Permanent Secretary Martin Donnelly, in a speech at the Institute for Government in June 2014, defined political impartiality in this way: "[Civil Servants must] not do for one Minister what would not be done for another of a different party ... in the same situation. ... Providing a convincing defence of government policy should be a core Whitehall skill; rubbishing the Opposition is not the function of permanent officials.".

But - and it's a big 'But' - civil servants are not totally impartial when serving the Government of the day.  Parties in government are always better served than parties out of government. The civil service advises Ministers on how best to present their policies, helps them avoid or respond to attacks, and (under the Osmotherly Rues - see further below) they can provide only selective information to Select Committees.

Almost inevitably, too, civil servants become reconciled to and often supportive of policies of Governments that are in power for several years.  Privatisation might have been one such policy.  It is nevertheless quite surprising how quickly officials can adapt to the quite different policies of an incoming Government, and then work very effectively to promote, defend and implement them. 

There are pretty obvious signs, too, that certain departments develop long term policy preferences which are hard to shift.  The Department of Transport tends to be pro-roads;  the Home Office used to have a liberal culture - but that may have disappeared;  the Foreign Office likes foreigners;  the Ministry of Agriculture is pro-farmer;  the Department for Industry/Business generally favours intervention and manufacturing;  the Department for Trade favours free trade; and so on.  These accusation may be unfair, but there is probably a kernel of truth in each of them.  And incoming Ministers find that they, too, quickly become sympathetic to the claims and lobbying of the departments' client groups.

Practical advice on remaining impartial may be found here.

The Seven Principles of Public Life

The following Seven Principles of Public Life were endorsed in the Nolan Report as encapsulating the values and behaviour appropriate to the public sector:

The Civil Service Code

The Civil Service Code provides a clear, helpful and commendably brief summary of the values that should be common to all civil servants of all grades, and the standards of behaviour that are expected of them.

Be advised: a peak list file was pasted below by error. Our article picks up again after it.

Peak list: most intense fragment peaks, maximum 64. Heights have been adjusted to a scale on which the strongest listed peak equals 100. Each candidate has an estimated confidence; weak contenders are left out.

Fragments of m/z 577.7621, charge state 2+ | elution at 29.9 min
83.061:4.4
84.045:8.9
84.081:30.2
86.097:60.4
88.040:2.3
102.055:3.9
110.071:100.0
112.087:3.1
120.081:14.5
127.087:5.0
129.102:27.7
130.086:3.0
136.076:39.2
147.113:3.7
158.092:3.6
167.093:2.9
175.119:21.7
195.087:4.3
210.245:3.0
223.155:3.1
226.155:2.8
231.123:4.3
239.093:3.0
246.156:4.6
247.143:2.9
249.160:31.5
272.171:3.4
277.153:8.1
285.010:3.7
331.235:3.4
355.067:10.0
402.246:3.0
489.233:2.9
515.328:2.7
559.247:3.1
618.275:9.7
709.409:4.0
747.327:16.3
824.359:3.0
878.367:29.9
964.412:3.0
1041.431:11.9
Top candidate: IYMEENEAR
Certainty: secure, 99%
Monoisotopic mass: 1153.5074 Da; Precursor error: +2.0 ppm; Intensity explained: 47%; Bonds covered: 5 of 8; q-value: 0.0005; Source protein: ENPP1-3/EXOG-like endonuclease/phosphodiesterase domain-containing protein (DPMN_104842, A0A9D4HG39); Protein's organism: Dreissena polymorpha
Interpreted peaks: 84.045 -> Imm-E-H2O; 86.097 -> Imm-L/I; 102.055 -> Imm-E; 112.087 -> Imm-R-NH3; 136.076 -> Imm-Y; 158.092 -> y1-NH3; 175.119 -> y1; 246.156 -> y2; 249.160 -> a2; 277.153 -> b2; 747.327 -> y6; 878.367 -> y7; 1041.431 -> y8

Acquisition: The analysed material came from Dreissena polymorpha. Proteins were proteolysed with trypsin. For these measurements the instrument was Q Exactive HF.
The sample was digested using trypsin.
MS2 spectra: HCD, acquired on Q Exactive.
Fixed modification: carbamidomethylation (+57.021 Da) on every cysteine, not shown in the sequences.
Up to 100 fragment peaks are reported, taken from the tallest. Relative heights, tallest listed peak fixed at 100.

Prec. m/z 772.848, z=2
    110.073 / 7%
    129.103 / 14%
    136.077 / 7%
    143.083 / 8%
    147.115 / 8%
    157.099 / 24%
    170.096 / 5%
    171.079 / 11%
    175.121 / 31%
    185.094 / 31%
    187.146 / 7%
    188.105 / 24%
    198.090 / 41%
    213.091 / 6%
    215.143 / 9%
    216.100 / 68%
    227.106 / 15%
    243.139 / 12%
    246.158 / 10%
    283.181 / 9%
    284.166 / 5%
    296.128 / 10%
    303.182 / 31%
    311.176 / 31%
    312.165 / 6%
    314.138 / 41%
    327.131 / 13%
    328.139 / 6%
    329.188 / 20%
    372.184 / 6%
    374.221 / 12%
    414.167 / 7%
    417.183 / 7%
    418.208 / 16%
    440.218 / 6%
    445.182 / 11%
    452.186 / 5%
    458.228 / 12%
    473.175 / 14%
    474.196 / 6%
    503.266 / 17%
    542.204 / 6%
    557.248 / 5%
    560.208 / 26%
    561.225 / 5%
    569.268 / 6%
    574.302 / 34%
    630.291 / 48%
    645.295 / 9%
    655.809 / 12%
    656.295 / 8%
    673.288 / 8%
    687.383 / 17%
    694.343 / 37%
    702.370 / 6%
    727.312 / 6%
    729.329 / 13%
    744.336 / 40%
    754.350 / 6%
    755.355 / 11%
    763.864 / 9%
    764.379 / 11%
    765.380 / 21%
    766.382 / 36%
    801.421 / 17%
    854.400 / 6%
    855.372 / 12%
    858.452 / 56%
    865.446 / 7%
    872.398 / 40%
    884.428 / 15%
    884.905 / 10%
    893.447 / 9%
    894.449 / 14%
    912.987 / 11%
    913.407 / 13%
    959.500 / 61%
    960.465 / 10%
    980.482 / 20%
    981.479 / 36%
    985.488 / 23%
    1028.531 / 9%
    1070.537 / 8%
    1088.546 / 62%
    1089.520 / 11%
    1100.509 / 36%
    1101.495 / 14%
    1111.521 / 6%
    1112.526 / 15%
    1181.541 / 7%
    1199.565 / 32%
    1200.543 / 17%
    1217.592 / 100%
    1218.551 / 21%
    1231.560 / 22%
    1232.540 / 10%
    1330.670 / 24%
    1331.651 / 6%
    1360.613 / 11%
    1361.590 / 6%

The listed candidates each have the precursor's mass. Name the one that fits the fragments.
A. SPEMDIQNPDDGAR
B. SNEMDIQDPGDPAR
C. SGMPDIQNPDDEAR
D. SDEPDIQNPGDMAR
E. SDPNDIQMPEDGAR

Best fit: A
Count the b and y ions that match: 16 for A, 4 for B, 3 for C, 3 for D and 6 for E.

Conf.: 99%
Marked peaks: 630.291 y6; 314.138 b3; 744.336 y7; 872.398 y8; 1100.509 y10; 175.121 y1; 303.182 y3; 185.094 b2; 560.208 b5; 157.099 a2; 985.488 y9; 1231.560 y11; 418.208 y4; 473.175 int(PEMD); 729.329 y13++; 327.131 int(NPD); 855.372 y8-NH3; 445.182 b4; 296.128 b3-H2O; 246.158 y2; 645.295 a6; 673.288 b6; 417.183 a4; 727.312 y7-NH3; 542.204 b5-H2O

The code also helpfully defines the civil servants' four core values in the following way:

You will find more detail here.

The Carltona Principle

This is the legal principle under which civil servants exercise power on behalf of Ministers.    Secretaries of State (etc.) are responsible for the way in which their decisions are exercised by their officials, but they are not required to have attended personally to every one of them.

The case most often cited as authority for the proposition that a person may authorise another to exercise a power for and on his or her behalf is Carltona Ltd v Commissioners of Works 1943. This was a wartime case dealing with the requisition by the Government of a factory which manufactured food products. In Carltona, the English Court of Appeal considered whether a Minister had to exercise personally a power to take possession of land, or whether the power could be exercised by one of the Minister’s departmental officials for and on behalf of the Minister. The court concluded that the power in question could be exercised by a departmental official for and on behalf of the Minister. The court’s reasoning indicates that there are two grounds which justify a Minister being able to authorise an officer to exercise a power vested in the Minister:

Note, however, that this principle was eroded somewhat by the 2020 decision that the imprisonment of former leader of Sinn Fein, Gerry Adams, had been unlawful because it had been approved by a junior Minister instead of by the Secretary of State in person.  The longer term consequences of this decision remain to be seen.

Note also that a person exercising a power for and on behalf of another does so as the ‘agent’ or ‘alter ego’ of the person in whom the power is vested.  The act of the authorised person is therefore, at law, the act of the person in whom the power is vested. This is fundamentally different to the act of a delegate which, at law, is the delegate’s and not the delegator’s act.

The Civil Service Commission's Recruitment Principles contain the latest interpretation of the basic principles that civil servants should be appointed on merit and through open competition.

In short ...

A useful short version of all the above is as follows.

Further Reading

I have listed some key legal and guidance documents here.


Martin Stanley